John Sargent, ‘Gassed,’ Oil on Canvas, 1919 –
Public domain via The IWM and Wikimedia.

18 June 1920

On 18 June 1920, Secretary of State for War Winston Churchill circulated to Cabinet ministers the comments of the chief of the imperial general staff, Field Marshal Sir Henry Wilson. The Field Marshal hated any interference in military matters by mistrustful politicians he derided as ‘Frocks’ and he had been incensed on learning of a memorandum submitted to ministers a few days earlier, cautioning against the use of poison gas and written by the president of the board of education, Herbert Fisher. Six weeks earlier, Wilson had himself presented a proposal to the Cabinet [ 3 May], supported by Churchill, that Britain should continue to use gas as a weapon so it could ensure a technological edge over relcalcitrant tribes across the Empire. Fisher now warned that its use would be expensive, politically counter-productive to winning over hearts and minds and unethical when ‘used against an uncivilised enemy possessing little or no medical equipment.’

Churchill was not prepared to allow such sentimental idealism go unanswered. Nor was Wilson. He dismissed Fisher’s skepticism, countering that poison gas was in fact an economical method of counterinsurgency ‘with at least two or three times the casualty producing power of ordinary shell,’ that it was a grave mistake to make chivalrous considerations towards enemies, who ‘before killing our wounded perpetrate such horrors as it is unnecessary to dwell on here’ and reminded ministers that his opinions were shared by the General Staff, who considered the use of poison gas as ‘necessary to safeguard, as far as is humanly possible, the safety of the Empire.’1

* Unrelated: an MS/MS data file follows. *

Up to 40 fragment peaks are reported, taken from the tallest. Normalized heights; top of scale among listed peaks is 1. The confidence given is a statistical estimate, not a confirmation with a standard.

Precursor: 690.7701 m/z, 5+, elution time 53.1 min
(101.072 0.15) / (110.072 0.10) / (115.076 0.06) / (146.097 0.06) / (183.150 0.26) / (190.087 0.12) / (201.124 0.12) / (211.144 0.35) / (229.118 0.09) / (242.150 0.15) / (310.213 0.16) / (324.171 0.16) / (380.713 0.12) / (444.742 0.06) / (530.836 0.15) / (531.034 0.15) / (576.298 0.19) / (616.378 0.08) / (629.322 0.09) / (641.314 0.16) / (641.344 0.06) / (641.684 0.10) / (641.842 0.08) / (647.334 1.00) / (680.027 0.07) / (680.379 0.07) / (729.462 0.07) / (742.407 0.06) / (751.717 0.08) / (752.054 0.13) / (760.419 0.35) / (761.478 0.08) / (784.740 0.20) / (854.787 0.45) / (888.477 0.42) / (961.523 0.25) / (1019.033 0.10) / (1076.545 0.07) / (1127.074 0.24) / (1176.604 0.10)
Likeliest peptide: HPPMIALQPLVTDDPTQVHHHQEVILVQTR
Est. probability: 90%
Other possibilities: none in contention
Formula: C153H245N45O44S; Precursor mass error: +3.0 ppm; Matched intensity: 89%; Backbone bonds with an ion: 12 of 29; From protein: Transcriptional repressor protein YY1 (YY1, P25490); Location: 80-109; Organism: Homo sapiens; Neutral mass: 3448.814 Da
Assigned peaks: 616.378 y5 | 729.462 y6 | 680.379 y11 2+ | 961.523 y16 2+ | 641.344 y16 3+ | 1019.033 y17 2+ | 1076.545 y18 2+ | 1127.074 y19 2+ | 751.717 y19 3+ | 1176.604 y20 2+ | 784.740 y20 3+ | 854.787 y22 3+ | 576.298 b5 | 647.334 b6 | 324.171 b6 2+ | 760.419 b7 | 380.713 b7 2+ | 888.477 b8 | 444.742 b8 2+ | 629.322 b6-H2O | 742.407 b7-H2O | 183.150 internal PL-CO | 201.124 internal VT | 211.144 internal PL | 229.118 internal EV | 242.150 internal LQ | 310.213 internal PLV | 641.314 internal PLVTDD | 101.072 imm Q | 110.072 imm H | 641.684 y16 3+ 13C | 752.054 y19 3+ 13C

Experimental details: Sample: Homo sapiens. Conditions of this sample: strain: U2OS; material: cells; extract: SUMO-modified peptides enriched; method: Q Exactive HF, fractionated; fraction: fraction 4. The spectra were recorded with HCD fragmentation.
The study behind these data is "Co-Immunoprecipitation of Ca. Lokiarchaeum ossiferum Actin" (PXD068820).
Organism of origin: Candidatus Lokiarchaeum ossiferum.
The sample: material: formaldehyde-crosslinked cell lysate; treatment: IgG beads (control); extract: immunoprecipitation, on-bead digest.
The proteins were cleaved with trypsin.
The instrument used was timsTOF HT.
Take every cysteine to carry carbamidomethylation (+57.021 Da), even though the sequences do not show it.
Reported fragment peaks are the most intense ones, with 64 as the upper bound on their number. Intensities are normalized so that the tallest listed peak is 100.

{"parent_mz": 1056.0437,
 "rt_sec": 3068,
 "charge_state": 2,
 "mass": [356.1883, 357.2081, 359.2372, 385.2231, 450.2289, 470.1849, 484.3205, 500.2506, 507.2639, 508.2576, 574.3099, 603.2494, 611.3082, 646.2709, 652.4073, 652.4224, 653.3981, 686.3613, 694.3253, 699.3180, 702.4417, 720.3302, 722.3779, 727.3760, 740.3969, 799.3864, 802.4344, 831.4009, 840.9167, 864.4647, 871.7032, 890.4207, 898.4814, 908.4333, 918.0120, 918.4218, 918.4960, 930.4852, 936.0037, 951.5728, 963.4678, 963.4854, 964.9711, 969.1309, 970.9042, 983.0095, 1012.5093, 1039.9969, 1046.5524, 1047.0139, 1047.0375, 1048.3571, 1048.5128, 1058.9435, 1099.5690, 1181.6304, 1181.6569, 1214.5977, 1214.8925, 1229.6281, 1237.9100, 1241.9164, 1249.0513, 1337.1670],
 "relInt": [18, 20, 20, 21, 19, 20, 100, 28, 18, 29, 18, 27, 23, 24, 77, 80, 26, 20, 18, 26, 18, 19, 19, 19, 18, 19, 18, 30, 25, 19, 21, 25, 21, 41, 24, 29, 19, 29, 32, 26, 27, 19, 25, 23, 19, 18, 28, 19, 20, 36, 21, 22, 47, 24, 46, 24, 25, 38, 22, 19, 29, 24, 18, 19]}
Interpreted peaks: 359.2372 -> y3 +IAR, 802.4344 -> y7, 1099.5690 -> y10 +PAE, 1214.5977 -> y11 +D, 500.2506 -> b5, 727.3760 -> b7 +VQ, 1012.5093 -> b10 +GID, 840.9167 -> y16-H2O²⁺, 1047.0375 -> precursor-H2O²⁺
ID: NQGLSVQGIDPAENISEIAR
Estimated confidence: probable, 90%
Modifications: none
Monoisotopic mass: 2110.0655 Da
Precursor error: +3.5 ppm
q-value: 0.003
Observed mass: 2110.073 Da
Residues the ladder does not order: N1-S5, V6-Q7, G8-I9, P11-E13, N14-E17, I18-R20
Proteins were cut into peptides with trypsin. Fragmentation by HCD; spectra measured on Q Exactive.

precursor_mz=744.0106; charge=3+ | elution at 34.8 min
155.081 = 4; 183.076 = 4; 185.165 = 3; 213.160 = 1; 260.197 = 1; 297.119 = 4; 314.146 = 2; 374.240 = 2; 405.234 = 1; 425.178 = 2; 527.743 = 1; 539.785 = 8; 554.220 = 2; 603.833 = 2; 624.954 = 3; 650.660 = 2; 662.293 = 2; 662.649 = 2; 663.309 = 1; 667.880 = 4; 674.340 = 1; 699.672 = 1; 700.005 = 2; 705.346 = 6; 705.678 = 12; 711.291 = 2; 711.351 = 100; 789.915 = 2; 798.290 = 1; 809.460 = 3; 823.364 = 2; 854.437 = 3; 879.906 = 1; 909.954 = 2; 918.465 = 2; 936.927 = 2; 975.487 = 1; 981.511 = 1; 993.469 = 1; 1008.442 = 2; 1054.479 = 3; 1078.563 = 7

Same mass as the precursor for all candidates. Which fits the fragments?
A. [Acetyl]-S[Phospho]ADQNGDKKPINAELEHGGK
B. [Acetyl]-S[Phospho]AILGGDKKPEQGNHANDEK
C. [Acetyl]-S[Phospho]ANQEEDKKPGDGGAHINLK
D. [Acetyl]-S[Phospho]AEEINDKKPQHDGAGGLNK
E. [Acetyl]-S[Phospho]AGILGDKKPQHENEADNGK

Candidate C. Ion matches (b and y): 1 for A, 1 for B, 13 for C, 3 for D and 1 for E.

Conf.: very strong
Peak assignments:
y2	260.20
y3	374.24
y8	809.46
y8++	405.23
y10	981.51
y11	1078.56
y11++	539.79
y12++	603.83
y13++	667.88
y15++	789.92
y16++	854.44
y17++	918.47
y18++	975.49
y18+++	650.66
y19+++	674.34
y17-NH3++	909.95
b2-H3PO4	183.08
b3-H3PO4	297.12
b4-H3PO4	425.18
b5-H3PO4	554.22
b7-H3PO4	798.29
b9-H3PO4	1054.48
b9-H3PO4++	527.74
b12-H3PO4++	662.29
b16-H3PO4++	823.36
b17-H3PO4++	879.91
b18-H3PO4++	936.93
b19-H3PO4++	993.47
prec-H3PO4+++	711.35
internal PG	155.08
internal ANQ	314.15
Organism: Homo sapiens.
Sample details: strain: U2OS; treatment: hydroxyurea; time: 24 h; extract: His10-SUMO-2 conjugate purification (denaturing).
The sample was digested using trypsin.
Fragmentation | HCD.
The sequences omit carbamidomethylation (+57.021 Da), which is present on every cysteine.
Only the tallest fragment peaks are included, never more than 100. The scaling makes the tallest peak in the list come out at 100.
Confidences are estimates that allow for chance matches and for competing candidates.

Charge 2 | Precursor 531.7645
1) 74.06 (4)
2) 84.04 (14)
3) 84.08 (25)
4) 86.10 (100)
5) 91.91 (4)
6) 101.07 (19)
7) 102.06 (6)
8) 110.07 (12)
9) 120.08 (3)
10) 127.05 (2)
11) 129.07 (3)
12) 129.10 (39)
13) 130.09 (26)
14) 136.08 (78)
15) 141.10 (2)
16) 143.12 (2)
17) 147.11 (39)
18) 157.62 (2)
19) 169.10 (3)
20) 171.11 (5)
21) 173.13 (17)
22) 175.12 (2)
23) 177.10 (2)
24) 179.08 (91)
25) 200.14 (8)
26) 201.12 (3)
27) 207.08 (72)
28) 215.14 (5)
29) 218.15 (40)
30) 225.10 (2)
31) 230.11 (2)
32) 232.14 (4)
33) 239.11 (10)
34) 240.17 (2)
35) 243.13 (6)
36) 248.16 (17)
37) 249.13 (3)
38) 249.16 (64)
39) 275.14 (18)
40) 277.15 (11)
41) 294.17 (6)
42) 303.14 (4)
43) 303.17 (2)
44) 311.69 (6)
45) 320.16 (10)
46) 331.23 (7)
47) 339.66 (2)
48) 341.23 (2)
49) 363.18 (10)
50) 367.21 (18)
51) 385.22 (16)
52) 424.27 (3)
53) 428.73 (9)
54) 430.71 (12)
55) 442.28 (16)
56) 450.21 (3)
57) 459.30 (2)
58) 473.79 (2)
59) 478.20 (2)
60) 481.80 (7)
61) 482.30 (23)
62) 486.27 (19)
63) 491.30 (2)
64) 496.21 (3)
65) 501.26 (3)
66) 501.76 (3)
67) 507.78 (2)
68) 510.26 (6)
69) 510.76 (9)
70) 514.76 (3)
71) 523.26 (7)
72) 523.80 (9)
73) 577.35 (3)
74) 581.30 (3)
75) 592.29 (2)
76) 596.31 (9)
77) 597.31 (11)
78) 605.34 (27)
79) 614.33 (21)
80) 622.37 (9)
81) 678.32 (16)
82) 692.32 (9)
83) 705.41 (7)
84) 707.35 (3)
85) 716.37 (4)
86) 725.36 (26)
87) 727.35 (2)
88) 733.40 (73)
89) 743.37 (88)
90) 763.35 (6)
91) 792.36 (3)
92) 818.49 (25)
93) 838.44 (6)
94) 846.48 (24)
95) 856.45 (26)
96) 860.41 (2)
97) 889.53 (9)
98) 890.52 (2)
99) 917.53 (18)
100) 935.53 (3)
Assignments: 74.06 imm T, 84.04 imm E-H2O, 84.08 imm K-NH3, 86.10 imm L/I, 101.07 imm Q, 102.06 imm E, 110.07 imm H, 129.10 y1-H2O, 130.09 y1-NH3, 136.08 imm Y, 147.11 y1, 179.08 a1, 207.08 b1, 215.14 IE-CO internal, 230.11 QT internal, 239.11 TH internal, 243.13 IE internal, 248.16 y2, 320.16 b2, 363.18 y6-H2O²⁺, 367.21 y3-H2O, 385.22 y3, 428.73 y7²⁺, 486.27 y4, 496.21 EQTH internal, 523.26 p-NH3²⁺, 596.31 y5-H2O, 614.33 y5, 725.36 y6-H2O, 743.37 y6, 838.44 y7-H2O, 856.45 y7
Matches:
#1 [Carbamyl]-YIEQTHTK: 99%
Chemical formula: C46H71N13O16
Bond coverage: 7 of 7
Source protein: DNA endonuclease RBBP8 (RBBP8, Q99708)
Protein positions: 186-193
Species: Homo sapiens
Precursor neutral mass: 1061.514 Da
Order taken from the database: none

1. ‘Memorandum by the Secretary of State for War,’ 18 June 1920, The National Archives, CAB 24’107/97.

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